This page is to show how to use of drawings for recording Science. It uses landscape features as an example and suggests a method that covers observation, line drawing with/out labels and with/out a key and a statement about what is observed.
Drawing for Recording Science
Drawing has long been a method of recording Science, often called Natural History in past times.
So how do we use drawing for Science rather than Art? When a drawing is done for Science, it is done to record what is there. So, it’s:
- how the drawing is done, and
- what is recorded with it
- who did the record, where and when it was done
- labels for features
- description about the observations
Let me use this scene to show how it can be done:
1 Carefully observe the Science in the scene – look to see which of some of the features on the What’s in an environment page are here.
2 Do a line drawing first
3 Draw the horizon first! You may also want to draw a border to limit the size of the drawing.
4 Look for major shapes and sizes. Use symbols in the drawing. Labels can be added. Don’t stress yourself by trying to make it Art!
5 When you are happy with the recording of the scence, you can then look at how it looks as a drawing. You might want to add black texta or biro to outline it, colour it, if that is an advantage. If you want to trace it, try putting a clean sheet of paper over it while holding them both against a window.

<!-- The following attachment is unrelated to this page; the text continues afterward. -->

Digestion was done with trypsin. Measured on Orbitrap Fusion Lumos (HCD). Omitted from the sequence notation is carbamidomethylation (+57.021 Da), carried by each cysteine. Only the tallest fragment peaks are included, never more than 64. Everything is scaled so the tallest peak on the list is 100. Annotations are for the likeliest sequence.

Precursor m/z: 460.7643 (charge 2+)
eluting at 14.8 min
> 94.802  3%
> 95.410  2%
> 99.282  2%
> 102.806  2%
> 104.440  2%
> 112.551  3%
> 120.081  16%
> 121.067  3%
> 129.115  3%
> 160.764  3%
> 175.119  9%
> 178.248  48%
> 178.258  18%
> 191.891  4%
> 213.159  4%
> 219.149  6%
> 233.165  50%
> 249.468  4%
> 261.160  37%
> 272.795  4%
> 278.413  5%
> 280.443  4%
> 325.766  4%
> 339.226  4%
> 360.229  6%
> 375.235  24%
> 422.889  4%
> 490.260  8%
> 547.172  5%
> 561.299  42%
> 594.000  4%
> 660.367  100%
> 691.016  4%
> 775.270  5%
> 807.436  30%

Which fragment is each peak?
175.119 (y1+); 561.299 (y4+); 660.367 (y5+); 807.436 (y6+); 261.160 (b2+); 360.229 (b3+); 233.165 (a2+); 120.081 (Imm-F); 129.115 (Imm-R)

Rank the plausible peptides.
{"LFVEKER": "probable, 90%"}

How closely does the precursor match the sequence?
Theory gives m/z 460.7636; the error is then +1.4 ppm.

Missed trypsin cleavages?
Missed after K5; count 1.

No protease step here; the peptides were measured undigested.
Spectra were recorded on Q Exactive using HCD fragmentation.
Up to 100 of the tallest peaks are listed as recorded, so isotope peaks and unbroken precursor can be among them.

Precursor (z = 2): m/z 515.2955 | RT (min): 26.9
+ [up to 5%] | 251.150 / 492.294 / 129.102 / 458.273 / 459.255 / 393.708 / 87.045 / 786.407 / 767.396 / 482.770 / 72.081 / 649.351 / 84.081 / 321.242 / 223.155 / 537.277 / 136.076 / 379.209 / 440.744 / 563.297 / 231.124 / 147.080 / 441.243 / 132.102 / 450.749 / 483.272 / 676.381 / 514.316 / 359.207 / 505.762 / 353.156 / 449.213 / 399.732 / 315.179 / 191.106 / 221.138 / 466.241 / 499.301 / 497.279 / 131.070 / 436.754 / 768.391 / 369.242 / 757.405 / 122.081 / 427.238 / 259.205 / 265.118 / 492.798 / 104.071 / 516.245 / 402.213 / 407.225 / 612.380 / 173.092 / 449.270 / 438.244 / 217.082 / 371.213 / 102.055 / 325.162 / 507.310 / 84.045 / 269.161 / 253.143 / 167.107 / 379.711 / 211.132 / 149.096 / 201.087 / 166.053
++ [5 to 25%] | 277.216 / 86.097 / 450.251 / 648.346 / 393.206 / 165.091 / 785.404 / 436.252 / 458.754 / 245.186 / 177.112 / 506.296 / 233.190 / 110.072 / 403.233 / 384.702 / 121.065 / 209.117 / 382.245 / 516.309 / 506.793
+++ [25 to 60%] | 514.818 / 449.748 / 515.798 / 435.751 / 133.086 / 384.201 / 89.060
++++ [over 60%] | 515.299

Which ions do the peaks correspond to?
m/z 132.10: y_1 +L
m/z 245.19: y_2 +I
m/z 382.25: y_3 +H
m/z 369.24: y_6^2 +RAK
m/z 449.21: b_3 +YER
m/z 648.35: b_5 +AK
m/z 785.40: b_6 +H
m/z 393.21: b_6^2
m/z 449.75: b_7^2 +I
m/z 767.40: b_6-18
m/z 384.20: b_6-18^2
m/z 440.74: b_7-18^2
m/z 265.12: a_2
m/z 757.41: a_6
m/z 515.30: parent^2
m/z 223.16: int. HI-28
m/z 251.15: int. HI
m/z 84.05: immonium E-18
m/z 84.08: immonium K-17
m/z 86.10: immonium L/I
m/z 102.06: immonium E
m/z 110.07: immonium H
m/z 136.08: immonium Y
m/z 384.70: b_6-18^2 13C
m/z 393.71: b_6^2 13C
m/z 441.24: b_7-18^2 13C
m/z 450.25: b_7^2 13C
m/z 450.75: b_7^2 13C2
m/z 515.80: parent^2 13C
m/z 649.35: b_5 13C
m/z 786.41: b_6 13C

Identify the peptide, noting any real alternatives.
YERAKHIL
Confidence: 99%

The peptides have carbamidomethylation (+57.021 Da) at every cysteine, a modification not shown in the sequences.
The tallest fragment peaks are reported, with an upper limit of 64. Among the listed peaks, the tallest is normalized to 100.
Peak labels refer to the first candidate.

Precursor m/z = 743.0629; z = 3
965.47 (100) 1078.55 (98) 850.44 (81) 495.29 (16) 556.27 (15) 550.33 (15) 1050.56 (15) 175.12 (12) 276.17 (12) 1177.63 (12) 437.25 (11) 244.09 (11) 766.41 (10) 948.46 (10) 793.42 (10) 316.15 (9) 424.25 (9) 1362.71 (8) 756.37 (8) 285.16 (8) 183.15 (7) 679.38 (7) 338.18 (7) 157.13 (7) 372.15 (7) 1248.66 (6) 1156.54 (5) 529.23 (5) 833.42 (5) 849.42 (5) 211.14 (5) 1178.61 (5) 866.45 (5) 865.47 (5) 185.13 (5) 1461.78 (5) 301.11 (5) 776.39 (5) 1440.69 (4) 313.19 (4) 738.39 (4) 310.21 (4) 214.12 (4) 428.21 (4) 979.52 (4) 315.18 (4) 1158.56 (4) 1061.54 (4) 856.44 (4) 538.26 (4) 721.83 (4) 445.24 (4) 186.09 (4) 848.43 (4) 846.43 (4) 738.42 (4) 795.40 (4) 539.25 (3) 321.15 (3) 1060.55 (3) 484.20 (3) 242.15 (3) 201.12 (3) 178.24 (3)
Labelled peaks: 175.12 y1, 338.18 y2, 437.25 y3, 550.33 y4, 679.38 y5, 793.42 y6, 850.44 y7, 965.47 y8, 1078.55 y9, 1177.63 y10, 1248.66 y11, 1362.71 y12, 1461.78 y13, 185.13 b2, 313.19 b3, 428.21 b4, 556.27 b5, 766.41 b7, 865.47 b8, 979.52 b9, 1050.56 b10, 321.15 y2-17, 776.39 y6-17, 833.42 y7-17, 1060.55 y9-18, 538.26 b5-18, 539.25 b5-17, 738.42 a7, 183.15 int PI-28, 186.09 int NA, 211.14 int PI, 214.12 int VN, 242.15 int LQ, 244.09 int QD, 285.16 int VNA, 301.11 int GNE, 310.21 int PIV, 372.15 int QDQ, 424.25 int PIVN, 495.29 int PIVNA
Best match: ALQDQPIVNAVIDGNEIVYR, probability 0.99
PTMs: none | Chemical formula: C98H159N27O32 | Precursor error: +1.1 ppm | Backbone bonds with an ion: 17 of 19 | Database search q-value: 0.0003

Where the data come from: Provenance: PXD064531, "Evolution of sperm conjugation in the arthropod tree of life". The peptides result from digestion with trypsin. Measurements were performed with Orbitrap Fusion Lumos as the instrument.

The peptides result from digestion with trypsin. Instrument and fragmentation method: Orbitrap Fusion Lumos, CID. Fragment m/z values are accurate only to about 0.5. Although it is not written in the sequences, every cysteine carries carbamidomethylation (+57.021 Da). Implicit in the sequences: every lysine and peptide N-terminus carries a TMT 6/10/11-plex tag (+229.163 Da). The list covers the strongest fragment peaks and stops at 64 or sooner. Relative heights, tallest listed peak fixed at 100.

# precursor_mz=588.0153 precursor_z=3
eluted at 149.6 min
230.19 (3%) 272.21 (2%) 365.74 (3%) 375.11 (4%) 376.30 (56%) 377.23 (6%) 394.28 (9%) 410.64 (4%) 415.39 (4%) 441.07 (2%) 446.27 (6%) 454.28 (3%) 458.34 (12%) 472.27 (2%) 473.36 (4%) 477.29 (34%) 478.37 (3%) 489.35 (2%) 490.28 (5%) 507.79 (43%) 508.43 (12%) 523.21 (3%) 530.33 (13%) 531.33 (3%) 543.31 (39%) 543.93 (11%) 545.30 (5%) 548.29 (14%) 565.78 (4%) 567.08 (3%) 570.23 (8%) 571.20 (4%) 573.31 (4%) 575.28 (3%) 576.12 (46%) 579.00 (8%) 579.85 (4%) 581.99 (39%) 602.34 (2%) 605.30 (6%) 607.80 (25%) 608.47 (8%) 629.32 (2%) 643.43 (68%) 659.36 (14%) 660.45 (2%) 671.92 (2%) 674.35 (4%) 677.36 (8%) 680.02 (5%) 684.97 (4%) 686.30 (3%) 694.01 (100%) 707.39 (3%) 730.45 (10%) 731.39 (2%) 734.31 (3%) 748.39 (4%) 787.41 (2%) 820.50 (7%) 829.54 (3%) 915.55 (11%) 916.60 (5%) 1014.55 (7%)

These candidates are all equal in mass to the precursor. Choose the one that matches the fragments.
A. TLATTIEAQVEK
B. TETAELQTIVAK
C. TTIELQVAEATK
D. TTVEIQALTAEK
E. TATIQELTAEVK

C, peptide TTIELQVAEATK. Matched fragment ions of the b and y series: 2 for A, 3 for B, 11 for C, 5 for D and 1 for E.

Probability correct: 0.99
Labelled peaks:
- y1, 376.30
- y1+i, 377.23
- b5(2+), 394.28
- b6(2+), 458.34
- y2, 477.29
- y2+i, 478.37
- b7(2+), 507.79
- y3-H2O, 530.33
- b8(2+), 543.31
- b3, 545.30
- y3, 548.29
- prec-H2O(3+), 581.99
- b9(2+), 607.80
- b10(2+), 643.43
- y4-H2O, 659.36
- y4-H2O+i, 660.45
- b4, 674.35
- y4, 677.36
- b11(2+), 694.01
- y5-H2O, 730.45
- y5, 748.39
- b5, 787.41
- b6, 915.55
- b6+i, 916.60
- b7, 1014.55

6 Finish it off by ruling a box around it and putting where it is, your name and date it records.
8 The reporting is about telling others what you have found out. What would you put in a report? A scientific report should include the all the observations, but putting them into groups. In this example, it might be reporting how many features were in this landscape for each sphere.
There were seven physical features that could be seen at this distance: two of the atmosphere, one of lithosphere and two of the biosphere. Using hearing, there were two more features of the biosphere; using touch, one more, and smell one more. Looking up close, there were three more features. This meant there were 12 natural features and two man-made ones in this winter 2008 Wimmera farm landscape.
Your report might look different to this, just check it covers all the data (observations) you have made.
Now you know how to use drawings for Science. Enjoy using your drawings. You can add labels and keys to photos too, in the same way. … And of course, you can also use these for an Art Project too, if you leave the Science bits out!
This is a printer friendly version of this page Drawing for recording Science
This activity could be used as an education activity for the Australian Year of the Farmer and for the United Nations Decade of Biodiversity.
For more learning activities and refences return to 4learning main page
Page updated 15 Jan 2013